Friday, July 11, 2008

Dominican Fashion Statements

As most of you know, I’ve never been that interested in American fashion (my love for Project Runway not withstanding). I’m not terribly interested in Dominican fashion, either—at least, not in dressing according to Dominican fashion. I am, however, abstractly interested in a few select Dominican fashion trends. I will share these with you, so that if you come visit me you can be oh-so-chic.

-Giant polo shirt logos. For some reason, it’s very popular for men to wear polo shirts where the little guy-playing-polo logo is about 6 inches tall, and done in a variety of colors. At this size, it is quite apparent that the polo player on the polo shirt is himself wearing a polo shirt, which is a slightly meta-fashion statement.

-Hair rollers. Dominican women almost universally want straight hair, but very few Dominicans have naturally straight hair. So women put their hair in rollers to straighten it out. However, they will then walk all around town in these rollers… to the store, to a friend’s house, to church even. I don’t understand why wearing your hair rollers in public is more acceptable than wearing your curly hair in public, but trust me, it is.

-Extreme color coordination. The height of fashion for Dominican women is color coordination between your shirt, your jewellery, and your eyeshadow. Ideally, your shoes and purse will also join in. The look can be slightly overwhelming, especially when the chosen color is pink.

-T-shirts with vaguely inappropriate English sayings. A lot of used American clothing makes its way over to the DR, where it is happily worn by most people. However, I often see people wearing shirts that I feel they would not like so much if they understood what they said. For example, my very conservative host sister frequently wears a shirt that says “Cowgirls have it. Cowboys want it.” And I doubt if a “Top 10 Reasons I’m a Stoner” T-shirt would have gone over very well at my youth group meeting if it had been in Spanish. I also saw a teenage boy wearing a shirt that said “I just need to marry rich,” and a small child wearing a shirt that said “You can’t afford me.” (The latter particularly alarmed me, because it means that somewhere someone actually made those shirts in children’s sizes. Creepy!)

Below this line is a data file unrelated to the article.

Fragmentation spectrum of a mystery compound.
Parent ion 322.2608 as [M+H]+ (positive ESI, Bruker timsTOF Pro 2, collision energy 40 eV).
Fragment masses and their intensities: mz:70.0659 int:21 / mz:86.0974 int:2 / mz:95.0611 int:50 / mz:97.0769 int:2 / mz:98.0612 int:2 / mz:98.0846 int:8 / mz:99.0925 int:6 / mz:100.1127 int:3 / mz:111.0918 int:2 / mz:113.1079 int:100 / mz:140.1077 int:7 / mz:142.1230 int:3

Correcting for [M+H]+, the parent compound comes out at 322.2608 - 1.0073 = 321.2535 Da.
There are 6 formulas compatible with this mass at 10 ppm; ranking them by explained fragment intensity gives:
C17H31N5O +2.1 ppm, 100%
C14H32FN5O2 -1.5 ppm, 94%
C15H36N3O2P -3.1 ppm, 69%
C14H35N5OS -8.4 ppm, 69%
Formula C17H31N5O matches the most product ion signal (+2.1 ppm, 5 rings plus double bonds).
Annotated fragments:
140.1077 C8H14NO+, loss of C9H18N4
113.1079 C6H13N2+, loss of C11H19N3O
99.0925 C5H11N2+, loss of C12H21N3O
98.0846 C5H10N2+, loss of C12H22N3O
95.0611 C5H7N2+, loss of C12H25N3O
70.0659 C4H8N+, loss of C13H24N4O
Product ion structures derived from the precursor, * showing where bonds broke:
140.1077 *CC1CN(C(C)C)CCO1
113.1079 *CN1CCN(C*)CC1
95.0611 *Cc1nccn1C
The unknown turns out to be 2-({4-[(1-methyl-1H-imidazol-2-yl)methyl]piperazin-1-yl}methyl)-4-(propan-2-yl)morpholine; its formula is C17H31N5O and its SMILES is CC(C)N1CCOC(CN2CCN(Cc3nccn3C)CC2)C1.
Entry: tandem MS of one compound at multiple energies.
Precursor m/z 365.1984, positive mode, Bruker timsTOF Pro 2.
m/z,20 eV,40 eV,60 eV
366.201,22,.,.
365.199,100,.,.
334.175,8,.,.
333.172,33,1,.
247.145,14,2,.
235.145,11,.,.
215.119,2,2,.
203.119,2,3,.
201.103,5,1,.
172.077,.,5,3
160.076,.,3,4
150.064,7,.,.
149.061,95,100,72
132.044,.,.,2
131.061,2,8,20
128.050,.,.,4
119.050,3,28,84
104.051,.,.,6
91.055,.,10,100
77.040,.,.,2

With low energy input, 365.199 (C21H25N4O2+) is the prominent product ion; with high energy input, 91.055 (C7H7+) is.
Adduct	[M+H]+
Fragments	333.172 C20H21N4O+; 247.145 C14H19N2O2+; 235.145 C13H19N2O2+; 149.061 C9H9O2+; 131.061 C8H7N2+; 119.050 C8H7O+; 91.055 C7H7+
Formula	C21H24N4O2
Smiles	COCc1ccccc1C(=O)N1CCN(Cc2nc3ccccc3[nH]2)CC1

-Painfully tight clothing. Another PCV described Dominican women as wearing “pants so tight it matters if you shave your legs or not.” I don’t understand how they can bear it in this heat, but bear it they do.

Meanwhile, I continue to wear loose-fitting khakis, sleeveless LL Bean blouses, and no makeup, but I’m still labelled “bonita” because I have light skin and straight-ish hair. As an unfortunate legacy of colonialism, the beauty ideal here is to be white. This is especially regrettable since hardly anyone here looks white. Dominicans are a blend of African, Taino Indian, and Spanish blood, so they are all various shades of brown. Most look, say, Halle Berry color, although some are darker and some are lighter. It’s not at all uncommon for Dominican public figures to heavily powder their skin for public appearances or photos, to whiten themselves up a bit.

I would like for my secondary project to be starting a new “Black is Beautiful” (“Dominican is Divine”?) movement down here, but I think starting an entire shift in cultural norms might be a steep undertaking for two years. For starters, Dominicans consider “black” to be an insult, and instead call their skin color “indio claro” (light Indian) or “indio oscuro” (dark Indian). “Moreno,” dark, is derogatory. We’ll see, though… the United States still has pretty rigid beauty norms, but they’ve been evolving over the last few decades, and I’m hopeful they can evolve here, too.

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